The base bias voltages of the trim mixer are determined by the current I1 in the resistor R603 and current I2 in resistor R604. The mixer feedback loop will regulate these two currents so that the DC-offset at the mixer output becomes 0V, i.e. VOut BB Ip=VOut BB In. The capacitors C603 and C604 attenuate the LO voltage swing at nodes LO p trim and LO n trim. Without these capacitors, unwanted modulation of the output current from the mixer feedback circuit would occur. The resistors R605 and R606 isolate the LO-signal from the signal ground generated by capacitors C603 and C604. The input signal to the mixer feedback loop is mixer output voltages VOut BB Ip and VOut BB In. The RF signal RF Out I from the current-to-current Feedback Amplifier 210 is supplied on path 212, which connects to path 246. A current Itail main-RF Out I, which is based on the main tail current Itail main I generated in the Mixer DC feedback and bias block 240 and the amplifier output RF Out I, is present at the node common to the emitters of transistors Q601 and Q602. In order to have different DC tail currents in the main mixer 602 and the trim mixer 604, the RF signal on the path 246 is AC-coupled with capacitor C609 to a node common to the emitters of transistors Q603 and Q604 on path 248 where a tail trim current Itail trim I, also generated in the Mixer DC feedback and bias lock 240, is present. For optimal operation, the ratio of the DC tail currents Itail main I and Itail trim I would typically be around 10.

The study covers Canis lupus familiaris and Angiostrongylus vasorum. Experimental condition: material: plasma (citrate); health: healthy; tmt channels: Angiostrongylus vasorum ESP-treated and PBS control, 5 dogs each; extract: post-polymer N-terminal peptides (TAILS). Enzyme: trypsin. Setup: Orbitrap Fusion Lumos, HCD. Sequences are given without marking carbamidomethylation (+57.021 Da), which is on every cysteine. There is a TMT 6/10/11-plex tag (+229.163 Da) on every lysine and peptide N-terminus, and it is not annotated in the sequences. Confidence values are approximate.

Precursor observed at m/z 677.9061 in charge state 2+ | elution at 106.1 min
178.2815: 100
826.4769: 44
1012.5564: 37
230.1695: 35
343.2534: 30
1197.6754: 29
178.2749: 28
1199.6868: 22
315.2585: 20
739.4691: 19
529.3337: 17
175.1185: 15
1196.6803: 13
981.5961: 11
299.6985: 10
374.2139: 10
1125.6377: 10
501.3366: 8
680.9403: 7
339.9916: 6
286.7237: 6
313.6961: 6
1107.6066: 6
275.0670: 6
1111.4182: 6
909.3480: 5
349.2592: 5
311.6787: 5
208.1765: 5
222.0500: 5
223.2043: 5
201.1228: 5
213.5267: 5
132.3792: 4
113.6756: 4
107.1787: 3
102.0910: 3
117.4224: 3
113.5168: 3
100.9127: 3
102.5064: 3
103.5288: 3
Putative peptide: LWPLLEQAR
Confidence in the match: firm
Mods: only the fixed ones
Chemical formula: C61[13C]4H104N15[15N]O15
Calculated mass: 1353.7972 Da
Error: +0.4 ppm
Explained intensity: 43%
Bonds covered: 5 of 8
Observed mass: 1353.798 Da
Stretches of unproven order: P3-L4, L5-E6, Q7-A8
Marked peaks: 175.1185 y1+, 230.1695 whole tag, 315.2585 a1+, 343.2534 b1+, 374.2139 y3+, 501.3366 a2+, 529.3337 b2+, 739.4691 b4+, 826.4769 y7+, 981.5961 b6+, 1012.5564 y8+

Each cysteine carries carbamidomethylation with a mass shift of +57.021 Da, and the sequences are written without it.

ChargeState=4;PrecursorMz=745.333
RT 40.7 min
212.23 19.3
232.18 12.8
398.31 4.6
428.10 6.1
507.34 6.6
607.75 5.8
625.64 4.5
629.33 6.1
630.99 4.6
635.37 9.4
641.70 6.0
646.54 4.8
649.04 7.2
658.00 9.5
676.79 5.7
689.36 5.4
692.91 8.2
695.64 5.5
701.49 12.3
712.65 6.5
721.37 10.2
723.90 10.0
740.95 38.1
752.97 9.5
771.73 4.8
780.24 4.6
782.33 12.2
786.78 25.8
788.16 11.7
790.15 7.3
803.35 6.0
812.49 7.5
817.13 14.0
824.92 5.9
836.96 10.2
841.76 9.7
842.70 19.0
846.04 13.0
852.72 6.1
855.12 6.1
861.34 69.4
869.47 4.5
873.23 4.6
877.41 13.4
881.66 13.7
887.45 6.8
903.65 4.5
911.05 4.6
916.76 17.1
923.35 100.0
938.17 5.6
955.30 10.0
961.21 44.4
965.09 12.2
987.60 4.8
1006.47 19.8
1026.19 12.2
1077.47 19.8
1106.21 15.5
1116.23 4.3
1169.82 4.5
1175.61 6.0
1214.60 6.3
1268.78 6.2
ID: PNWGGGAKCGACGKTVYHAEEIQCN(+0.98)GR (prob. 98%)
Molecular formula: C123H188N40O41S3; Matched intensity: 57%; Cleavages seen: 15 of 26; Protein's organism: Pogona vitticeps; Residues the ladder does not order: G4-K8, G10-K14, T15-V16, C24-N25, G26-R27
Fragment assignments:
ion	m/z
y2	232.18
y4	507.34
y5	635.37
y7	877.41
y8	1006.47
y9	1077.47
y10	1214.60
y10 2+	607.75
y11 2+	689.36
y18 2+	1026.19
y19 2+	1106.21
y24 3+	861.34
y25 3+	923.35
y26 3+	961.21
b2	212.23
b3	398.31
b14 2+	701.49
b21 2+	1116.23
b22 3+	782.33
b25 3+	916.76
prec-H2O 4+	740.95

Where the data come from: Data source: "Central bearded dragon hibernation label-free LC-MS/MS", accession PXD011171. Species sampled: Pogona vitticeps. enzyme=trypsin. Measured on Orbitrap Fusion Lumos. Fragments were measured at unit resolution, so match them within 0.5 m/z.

For high IM2 suppression, all component mismatches besides mismatch in the switching devices of the switching mixer core 600 should be minimized. For example, if the load resistors R601 and R602 of the main mixer 602 are mismatched, the mixer feedback loop will try to compensate the DC-offset generated by this mismatch. However, the loop would then create a DC-offset between the bases of transistors Q603, Q604 in the trim mixer 604. This would then generate a poor IM2 performance in the compensated main mixer 602 due to Vbe mismatch, but there will still be an IM2 component originating from any mismatch in load resistors R601, R602. It is not possible to reduce the total IM2 distortion by compensating resistor load mismatch with Vbe mismatch in the mixer core. The mixer load resistors R601, R602 must therefore be scaled up until the IM2 contribution from their mismatch becomes negligible in comparison with the mismatch of the active switching devices Q603, Q604 of the switching mixer core 600. The same applies to the resistors R603 and R604 that set the potential of the bases of transistor Q603, Q604 in the trim mixer 604.